The evening was overall fantastic- any time Hawksley sang a song from his newest album, members of Mounties, his other band, came out to sing it with him. I got the impression that a lot of the audience didn't really know who these people were, but eventually everyone learned to cheer whenever Ryan Dahle of Limblifter or Steve Bays of Hot Hot Heat came out onto the stage. They sang Tokyo Summer together to many cheers. Even the girl next to me, who was using her phone to videotape the whole evening, looked up and watched for once. I was annoyed with her for most of the night, but as soon as I pretended that she had a dying friend who couldn't make it to the show, I realized that her motivations (that I had made up for her) were good, and stopped paying attention to how irritating she was.


If you were a Hawksley Workman superfan, as I am, it was a perfect evening. I wished that he had played more of his eccentric songs, like "The Government Shall Protect The Mighty" or "we ain't no vampire bats", or  "When You Gonna Flower", but his catalogue is so extensive and multi-genred that any set list had to cover at least a few of his various musical iterations. Hawksley seemed really happy whenever he could see people singing along to his songs, which was basically every song. It was an awesome performance.  He only seemed annoyed at one point-- he asked for requests, and someone who was almost certainly me said, "play Google Jesus." Google Jesus is the worst song that has ever been made. It is so bad that it has been erased from the reissues of Milk, the album it was originally on. He shot me a dark look, as if he wasn't to blame for releasing the horror that is Google Jesus upon the world. For every sowing, there is a reaping, Hawksley. For every "Jealous of your cigarette", a "Google Jesus" to keep you humble. I am your greatest fan, but also your greatest critic. #LestWeForgetGoogleJesus when we start to feel immortal, Hawksley. Do not fly into the sun on your wings of wax.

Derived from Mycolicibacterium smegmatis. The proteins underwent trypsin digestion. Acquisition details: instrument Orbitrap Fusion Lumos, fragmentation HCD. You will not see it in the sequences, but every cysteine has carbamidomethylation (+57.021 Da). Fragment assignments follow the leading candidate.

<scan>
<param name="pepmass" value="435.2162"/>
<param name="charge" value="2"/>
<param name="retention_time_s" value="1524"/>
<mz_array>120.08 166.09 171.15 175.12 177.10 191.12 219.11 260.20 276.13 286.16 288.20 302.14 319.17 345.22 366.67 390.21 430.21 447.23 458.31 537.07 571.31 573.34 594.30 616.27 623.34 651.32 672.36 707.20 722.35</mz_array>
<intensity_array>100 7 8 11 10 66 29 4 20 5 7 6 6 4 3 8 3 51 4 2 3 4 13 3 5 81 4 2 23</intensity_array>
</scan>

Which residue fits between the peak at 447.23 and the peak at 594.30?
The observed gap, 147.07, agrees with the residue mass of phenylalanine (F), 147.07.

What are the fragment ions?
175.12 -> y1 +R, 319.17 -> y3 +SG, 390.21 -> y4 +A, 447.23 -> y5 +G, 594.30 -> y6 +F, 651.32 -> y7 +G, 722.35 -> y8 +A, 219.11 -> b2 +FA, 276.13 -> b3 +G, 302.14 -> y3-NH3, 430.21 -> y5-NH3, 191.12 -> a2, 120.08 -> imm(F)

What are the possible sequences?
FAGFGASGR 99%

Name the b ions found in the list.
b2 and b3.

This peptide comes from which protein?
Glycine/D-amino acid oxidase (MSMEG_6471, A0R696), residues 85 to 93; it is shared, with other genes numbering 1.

It was a gorgeous night, despite all of my criticism, I nearly cried a few times, and soppily thought about how there is no true equality among humans, and how the best we can do is be the truest and weirdest we can be to ourselves, and hopefully it will resonate with someone. When he was 24, Hawksley Workman started making music, probably because he didn't know what to do with himself. I started listening to music, because I didn't know what to feel about myself, and I felt less alone. On the 29th of October, I got to see one of my musical heroes play, and I felt a part of something.

Drum & Bell Tower w/ Blocktreat @ The Legion


"I've never heard anything so... full." My friend stammered. His eyes were wide. We were standing in the middle of the dance floor. It was his first Drum & Bell Tower and Blocktreat show.

This past Saturday, Brent Morton (D&BT) and Brandon Hoffman (Blocktreat) graced the stage at the Legion, filling our ears with hearty folk-rock introspection and mesmerizing electronica.

"Full" is indeed one of many ways to describe Brent's music. Others are "electro-fusion," "folk-stomp," and "dusk-rock." With lyrics like We sell our souls/When the price is right/We sell our souls, his songs are genuine, well-crafted, and sure to stay in your head long after the set. However, the weighty content doesn't affect Drum & Bell Tower's enjoyability on a lighter level; his shows bode well for those who like to sing and dance along.

Similarly, Brandon's sound is one that blends genres and crosses lines - in the best way possible. His sample-based style fuses electronic and acoustic, creating a soundscape of lush textures and dreamy plot lines. Perhaps the most beautiful aspect of Brandon's music is that it belongs to many worlds: organic, electronic, dreams, and bittersweet reality. Blocktreat isn't bound to a particular genre, scene, or audience - this became evident in the success of his show at The Legion, where the audience comprised of students, elders, and everyone in between.

For the entire length of Saturday night's show, there was a solid smattering of people glued the dance floor, swaying and singing and watching the two musicians in awe. Brent and Brandon are BC gems, to say the least. Their unique yet complementary sets boast a level of honest talent and wholesomeness that all live shows strive for.

If you missed these guys in Prince George (or just can't get enough of 'em), D&BT and Blocktreat are playing at Sunset Theatre in Wells on October 31st and at a house concert in Smithers on November 7th.

To Brent and Brandon: Prince George would love to have you back! Until then - safe travels and happy music-making :)


Drum & Bell Tower: Blocktreat:

Post by Dara Campbell